In his 2004 book, Don’t Think of An Elephant, American linguist George Lakoff described the power of “framing” – the use of commonly understood metaphors, or narrative constructs, to describe issues or events in a way that makes sense to people, and means they will be more easily convinved of a contrary world view. Thus, “tax relief” is a frame that presents taxation as something that we need “relief” from, and is therefore negative (rather than a public good). Anyone who uses the phrase “tax relief” presents a negative rather than neutral or even positive view of tax, simply through the use of this frame.
In his book, Lakoff demonstrates that conservatives have used framing to powerful effect in the fight for the middle ground in United States politics. They have used frames such as “tax relief” or “pro life” so effectively that policy debates are all argued on their terms, and on their territory. To use a football metaphor, they are always playing the home game, making their opponents’ task so much harder.
We are seeing the power of framing playing out here in New Zealand now, and the New Zealand media and commentariat – and even many in the liberal movement – are playing into conservatives’ hands.
The classic case in point is the response to Auckland Mayor Phil Goff ‘s decision not to allow far-right Canadian activists Lauren Southern and Stefan Molyneux to hire a Council venue for their event.
Apparently as a result of this, (although, of course, it could just be that they couldn’t be arsed) Southern and Moyneux have elected not to travel to New Zealand.
The situation has resulted in a storm of discussion, and at its core – prompted by a tweet from Southern – is the accusation that their freedom of speech has been supressed.
Let’s be clear. The refusal to rent a public venue to these people is not a supression of free speech. No one has stopped them from speaking, and they are free to find a private venue to spread their views. It’s also not – as one commentator has written – evidence that liberals are “afraid” of opposing views. It is a rational rejection, by the ratepayer-funded public body, of misogyny, homophobia and racism and the harm that they bring.
But like mud, the accusations stick, and are flung about by people with sympathy for the Canadians’ views and – more surprisingly and unfortunately more powerfully – by some of those who oppose them.
There are two dominant and damaging frames at play here, that we would do well to notice and challenge.
The first is the framing of liberals as fearful and weak, unable to tolerate dissent or opposing views. The word commonly used, which has its origin in American political discourse, is “snowflakes”. This framing is rolled out every time liberals challenge hate speech or stand up against misogyny, racism and homophobia. In standing up against these things Liberals are – the framing goes – showing themselves to be weak, emotional, feminine, and (therefore) unworthy.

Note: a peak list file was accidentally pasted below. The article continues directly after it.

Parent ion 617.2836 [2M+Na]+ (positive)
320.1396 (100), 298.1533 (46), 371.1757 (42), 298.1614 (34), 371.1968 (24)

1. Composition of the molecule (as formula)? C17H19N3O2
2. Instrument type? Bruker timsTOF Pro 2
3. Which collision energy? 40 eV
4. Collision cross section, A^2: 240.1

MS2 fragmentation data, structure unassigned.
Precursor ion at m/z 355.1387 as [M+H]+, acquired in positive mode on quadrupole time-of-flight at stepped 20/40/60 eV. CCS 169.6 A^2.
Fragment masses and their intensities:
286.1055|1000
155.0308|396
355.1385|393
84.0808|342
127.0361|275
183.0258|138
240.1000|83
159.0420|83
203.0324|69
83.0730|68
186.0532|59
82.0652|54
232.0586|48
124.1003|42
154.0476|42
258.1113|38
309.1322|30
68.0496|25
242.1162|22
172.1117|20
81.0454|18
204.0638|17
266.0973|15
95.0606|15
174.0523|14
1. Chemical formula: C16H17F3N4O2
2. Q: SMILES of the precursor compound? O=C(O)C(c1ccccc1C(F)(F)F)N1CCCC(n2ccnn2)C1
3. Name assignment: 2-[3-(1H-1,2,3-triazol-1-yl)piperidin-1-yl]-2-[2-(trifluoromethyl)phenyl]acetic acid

The second framing relates to freedom of speech. When a conservative viewpoint is coherently and strongly challenged, the conservatives claim supression of free speech. With this framing they are redefining the concept of “freedom of speech” as a right to say whatever they like without consequence.
It’s a false equivalence, but it’s an incredibly powerful frame, simply because free speech is so precious, and especially to liberals.
By allowing the debate about the views of people such as Southern and Molyneux to be conducted within this frame, liberals demean their own arguments. When the media buys into this framing, doing so tips the playing field of debate in favour of the conservatives.
This matters because the frames are false. They go against all evidence, comtemporary or historical. It is not liberals who shut down the right to free speech; there is no evidence that liberals are afraid to engage in debate on important political and social topics. It is not liberals who sue at the drop of a hat, when their perspective are challenged.
And it matters because the frames give the conservative agenda a free ride: say “snowflake” or “free speech” and your job is done. You do not need to rally intelligent arguments, you do not need to debate the real issues. It’s like dark magic, it’s misdirection, drawing the audience’s eye from the real issue (the rise of indefensible and harmful alt-right ideologies).
This is the approach being deployed in New Zealand now by Southern and Molyneux, and taken up by the likes of Don Brash, and which media and commentariat alike are falling for.
As Lakoff said, the progressive movement needs to create its own powerful narratives and frames, and stop allowing conservatives to set the agenda.
And the media would do well to watch for dishonest frames and guard against them.
What’s at risk here is not freedom of speech – and certainly not the freedom of speech of our privileged classes. What’s at risk is our ability to strongly and assertively challenge bigotry and hatred. And we risk enabling a media context in which lies can win over truth, here in New Zealand as they are in America.